Organization Name: The Community Development Trust and Proto Property Services
Project Title: Ocean Towers
Project Location: Coney Island, Brooklyn, NY
When Hurricane Sandy hit the Eastern Seaboard in October 2012, it caused billions of dollars of damage to homes and businesses in New York City. Ocean Towers, a 19-story former Mitchell-Lama property in Coney Island, was one building impacted by the storm. The Community Development Trust (CDT), a private real estate investment trust (REIT), partnered with Proto Property Services to acquire and rehab Ocean Towers. Ocean Towers represents CDT’s first project in New York City. CDT and Proto purchased the building from an owner who had previously taken the property out of the Mitchell-Lama program. CDT and Proto planned to address decades of deferred maintenance, improve energy efficiency, improve tenant quality of life via more attentive management, and bring the property under a long-term affordability regulatory agreement. Because the rehab work was tenant-in-place and required multiple in-unit visits, it was crucial for Proto to establish a strong, trusting relationship with tenants.
Ocean Towers houses 360 families, the majority of which are very low-income. When CDT and Proto took over Ocean Towers, most building systems were original to the 1970s construction and were in need of full replacement. None of the common areas had been updated since the original construction. CDT and Proto invested nearly $12mm in the rehabilitation, which included converting the heating system from electric to gas-fired hydronic, constructing elevated rooms to house the new boilers, installing a new domestic hot water plant, individually metering unit electric, and beautifying all common areas. Total project cost was over $50mm, and the rehabilitation was completed without the use of tax credits and was a highly efficient use of other City subsidies. Rehab began in late 2013 and completed in late 2015. To finance the acquisition and rehab, CDT and Proto partnered with the New York City Acquisition Fund, Enterprise, HPD, NYC City Council, NYSERDA, CPC, SONYMA, and NYCERS.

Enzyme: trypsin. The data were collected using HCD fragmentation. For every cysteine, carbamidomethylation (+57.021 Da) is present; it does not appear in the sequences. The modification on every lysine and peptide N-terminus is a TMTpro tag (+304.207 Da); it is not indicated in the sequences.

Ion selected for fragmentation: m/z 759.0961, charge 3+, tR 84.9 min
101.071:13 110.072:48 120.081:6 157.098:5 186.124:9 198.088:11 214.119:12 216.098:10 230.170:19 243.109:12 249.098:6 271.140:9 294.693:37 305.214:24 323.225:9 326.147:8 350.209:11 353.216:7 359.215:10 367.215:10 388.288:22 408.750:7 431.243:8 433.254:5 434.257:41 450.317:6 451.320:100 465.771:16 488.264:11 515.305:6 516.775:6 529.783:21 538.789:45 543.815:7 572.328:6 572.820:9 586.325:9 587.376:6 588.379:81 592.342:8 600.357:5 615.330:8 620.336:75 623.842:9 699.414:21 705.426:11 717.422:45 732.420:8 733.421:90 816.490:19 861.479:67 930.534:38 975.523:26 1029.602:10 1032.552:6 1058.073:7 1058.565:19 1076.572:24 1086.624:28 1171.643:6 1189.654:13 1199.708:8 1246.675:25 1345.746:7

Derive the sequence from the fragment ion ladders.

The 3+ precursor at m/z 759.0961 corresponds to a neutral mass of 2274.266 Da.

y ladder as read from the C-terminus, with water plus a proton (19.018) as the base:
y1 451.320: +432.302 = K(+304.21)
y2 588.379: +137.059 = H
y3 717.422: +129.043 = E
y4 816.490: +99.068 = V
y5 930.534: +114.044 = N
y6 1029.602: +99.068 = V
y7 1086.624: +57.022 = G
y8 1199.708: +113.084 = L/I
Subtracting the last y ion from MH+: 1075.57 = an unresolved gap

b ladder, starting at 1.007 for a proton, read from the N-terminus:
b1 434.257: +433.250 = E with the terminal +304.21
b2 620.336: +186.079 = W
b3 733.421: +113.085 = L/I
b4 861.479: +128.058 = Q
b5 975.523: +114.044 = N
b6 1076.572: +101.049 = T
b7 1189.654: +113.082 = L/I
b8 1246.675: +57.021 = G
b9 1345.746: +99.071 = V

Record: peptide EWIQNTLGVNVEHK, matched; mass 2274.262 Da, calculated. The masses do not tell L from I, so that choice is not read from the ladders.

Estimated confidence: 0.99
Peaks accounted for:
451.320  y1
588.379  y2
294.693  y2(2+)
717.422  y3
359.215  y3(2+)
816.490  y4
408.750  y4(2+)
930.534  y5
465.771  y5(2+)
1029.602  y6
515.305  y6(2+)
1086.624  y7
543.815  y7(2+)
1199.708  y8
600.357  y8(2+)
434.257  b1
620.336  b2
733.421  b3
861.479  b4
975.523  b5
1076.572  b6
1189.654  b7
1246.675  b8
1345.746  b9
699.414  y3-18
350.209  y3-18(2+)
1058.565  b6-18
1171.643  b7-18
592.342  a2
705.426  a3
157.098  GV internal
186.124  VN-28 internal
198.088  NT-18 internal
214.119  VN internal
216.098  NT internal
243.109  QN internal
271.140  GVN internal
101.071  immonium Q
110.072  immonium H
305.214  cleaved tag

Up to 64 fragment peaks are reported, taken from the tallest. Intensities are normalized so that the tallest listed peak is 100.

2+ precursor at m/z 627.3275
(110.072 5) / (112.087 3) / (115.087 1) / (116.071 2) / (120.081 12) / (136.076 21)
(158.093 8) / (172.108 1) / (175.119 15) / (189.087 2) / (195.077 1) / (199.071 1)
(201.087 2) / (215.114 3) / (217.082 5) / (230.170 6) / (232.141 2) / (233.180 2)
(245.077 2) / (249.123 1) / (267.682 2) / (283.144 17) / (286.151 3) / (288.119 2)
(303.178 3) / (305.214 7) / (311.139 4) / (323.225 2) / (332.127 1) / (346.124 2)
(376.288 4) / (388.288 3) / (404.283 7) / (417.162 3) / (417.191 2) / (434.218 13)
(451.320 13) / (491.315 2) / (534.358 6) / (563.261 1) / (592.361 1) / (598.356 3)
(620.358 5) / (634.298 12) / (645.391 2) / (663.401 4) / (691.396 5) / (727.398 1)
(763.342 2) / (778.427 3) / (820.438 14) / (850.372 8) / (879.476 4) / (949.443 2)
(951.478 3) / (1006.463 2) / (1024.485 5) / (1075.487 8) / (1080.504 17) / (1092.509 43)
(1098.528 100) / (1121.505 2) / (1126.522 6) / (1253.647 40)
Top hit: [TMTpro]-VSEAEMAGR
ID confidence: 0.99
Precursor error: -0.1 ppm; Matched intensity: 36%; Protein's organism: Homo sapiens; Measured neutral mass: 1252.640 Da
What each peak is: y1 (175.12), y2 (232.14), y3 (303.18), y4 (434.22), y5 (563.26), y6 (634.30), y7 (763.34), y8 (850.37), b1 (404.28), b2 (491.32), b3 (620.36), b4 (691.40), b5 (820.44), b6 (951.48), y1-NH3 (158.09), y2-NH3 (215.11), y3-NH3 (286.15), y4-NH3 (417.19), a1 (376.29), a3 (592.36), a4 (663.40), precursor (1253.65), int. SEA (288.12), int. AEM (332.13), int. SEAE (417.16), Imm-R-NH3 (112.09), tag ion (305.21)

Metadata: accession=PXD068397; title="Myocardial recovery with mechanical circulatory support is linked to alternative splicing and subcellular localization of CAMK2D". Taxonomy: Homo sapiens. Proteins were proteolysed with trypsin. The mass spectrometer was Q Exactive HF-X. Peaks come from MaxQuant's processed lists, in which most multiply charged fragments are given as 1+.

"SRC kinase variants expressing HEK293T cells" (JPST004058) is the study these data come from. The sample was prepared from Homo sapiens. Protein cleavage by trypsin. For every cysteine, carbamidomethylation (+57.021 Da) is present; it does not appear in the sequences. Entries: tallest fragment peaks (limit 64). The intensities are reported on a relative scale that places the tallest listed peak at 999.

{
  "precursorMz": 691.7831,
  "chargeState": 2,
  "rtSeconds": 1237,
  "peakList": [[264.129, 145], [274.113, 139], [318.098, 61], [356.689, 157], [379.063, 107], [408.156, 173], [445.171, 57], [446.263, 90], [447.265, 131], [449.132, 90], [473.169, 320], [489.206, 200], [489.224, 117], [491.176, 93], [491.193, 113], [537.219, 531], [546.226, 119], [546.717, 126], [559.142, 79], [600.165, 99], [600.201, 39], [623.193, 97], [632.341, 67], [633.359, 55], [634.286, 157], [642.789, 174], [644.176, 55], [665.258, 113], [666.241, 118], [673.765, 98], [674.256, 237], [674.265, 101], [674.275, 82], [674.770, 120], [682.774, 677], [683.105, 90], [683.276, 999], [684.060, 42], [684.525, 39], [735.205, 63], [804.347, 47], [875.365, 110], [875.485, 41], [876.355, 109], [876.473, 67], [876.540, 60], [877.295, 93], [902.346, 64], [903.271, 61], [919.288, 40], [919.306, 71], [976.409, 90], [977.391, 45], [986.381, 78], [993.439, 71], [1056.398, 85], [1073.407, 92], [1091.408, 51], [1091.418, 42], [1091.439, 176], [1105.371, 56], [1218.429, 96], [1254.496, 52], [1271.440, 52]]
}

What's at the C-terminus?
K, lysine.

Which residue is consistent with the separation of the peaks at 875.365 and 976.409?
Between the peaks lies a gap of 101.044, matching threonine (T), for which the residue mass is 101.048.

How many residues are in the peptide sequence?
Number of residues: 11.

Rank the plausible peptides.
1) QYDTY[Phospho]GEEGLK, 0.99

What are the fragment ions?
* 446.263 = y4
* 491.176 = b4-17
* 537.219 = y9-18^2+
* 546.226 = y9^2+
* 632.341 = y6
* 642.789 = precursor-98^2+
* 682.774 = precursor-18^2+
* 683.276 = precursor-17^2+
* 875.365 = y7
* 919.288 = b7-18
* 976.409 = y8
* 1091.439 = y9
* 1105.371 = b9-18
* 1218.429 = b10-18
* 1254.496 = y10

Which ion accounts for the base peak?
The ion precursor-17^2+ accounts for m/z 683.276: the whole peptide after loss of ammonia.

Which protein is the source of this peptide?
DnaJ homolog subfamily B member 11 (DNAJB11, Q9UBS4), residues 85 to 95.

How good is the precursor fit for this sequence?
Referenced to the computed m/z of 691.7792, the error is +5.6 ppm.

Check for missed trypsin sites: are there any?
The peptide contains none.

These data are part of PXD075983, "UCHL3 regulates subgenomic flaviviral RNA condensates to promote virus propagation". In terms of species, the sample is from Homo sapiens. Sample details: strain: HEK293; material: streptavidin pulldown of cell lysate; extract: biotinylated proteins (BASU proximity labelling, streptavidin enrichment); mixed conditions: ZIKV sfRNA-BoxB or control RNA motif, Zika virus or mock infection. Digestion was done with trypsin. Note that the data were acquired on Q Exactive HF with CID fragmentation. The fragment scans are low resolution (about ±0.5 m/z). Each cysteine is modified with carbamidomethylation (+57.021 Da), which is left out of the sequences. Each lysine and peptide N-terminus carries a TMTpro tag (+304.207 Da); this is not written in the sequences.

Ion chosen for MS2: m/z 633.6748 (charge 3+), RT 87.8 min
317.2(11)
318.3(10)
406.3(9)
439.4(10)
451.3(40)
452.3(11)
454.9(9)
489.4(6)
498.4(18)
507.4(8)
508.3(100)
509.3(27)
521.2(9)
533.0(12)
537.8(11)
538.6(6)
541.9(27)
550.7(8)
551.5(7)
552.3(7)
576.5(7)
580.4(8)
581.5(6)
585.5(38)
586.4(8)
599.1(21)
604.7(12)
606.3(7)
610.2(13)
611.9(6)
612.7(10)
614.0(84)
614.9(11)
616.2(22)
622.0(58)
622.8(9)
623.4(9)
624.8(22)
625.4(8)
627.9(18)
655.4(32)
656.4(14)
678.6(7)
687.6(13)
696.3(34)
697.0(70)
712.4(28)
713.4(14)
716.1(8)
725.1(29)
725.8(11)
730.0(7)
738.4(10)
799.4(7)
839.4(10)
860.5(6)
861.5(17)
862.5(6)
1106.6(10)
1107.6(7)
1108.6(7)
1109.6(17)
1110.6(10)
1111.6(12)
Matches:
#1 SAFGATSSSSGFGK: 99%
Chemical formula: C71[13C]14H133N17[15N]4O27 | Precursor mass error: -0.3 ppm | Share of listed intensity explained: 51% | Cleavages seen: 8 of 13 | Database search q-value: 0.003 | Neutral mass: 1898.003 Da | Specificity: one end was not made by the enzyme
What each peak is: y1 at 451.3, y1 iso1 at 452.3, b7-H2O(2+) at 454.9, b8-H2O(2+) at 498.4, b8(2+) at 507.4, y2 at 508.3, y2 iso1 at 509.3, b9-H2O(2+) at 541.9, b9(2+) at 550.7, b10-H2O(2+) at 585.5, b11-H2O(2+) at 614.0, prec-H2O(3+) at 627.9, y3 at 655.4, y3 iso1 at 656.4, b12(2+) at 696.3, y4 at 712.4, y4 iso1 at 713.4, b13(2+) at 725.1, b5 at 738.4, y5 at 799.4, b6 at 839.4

The majority of the tenants at Ocean Towers are long-term residents, residing here before the prior owner removed the building from the Mitchell-Lama program. These tenants lived through the physical decline of the property over decades, which Hurricane Sandy exacerbated. Proto engaged the tenants’ group to explain the purpose and plan for the building renovations and improvements to management practices. In-unit visits were coordinated by Proto to install plumbing for the new heating system and to address deferred maintenance in response to tenants’ requests. An extensive new security camera system was installed which, in conjunction with a single entry access point for residents/guests, greatly enhanced site control for management and resulted in improved tenant safety. CDT and Proto focused on improving the common areas, with new tiles, doors, and finishes throughout all of the common areas and the community room, which will be open to tenant use for the first time in years.
The Community Development Trust is a national lender and investor in affordable housing. Working with local, regional, and national partners, CDT makes long-term equity investments and originates and acquires long-term mortgages. In its sixteen years, CDT has invested over $1.1 billion in debt and equity capital to properties in 43 states and regions -- helping to preserve and create nearly 39,000 units of affordable housing. CDT is a private real estate investment trust (REIT), a certified Community Development Financial Institution, an approved Fannie Mae affordable housing lender, and a member of the Federal Home Loan Bank of New York. Proto Property Services and its affiliates have over 30 years of experience developing, owning, and managing affordable properties in New York City. Proto has managed over 4,000 apartments and currently owns over 1,500 units in New York City. Proto’s affiliate, Stateside Construction, was the general contractor for the redevelopment of Ocean Towers.